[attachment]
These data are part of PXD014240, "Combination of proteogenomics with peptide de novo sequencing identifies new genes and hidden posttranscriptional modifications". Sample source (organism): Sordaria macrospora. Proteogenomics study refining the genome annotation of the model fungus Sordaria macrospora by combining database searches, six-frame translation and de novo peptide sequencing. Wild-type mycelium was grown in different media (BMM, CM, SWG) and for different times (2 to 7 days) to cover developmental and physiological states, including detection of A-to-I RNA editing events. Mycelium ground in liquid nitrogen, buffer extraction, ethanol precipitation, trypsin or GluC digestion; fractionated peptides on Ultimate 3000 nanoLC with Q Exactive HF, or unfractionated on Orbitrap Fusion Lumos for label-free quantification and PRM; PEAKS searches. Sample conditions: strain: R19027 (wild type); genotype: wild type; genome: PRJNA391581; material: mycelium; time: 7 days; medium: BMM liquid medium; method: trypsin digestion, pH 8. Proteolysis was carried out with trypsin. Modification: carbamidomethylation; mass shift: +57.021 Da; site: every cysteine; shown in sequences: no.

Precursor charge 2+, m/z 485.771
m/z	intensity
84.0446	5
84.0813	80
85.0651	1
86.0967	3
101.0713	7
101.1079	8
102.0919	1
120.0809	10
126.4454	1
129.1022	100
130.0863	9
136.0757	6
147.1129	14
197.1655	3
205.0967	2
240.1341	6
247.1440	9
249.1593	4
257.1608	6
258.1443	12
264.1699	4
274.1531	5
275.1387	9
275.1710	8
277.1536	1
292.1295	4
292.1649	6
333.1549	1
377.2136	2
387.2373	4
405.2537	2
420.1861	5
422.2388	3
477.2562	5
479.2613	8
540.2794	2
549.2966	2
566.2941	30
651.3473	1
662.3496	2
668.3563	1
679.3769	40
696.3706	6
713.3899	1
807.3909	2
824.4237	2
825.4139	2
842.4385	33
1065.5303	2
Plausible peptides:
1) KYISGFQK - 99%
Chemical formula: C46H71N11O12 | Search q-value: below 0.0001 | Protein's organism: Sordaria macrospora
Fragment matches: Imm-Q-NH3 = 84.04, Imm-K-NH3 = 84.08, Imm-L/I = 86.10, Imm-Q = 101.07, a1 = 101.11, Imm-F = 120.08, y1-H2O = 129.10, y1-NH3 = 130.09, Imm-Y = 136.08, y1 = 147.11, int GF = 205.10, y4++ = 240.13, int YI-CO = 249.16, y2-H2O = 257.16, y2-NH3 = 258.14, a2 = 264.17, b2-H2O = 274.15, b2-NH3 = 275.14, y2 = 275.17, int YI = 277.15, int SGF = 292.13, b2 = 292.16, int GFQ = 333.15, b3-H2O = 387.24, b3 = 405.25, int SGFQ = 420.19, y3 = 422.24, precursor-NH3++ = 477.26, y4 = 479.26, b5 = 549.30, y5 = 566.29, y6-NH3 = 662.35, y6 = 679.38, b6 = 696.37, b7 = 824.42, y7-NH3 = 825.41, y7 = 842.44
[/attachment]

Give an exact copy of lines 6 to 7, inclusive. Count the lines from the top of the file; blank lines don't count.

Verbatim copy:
85.0651	1
86.0967	3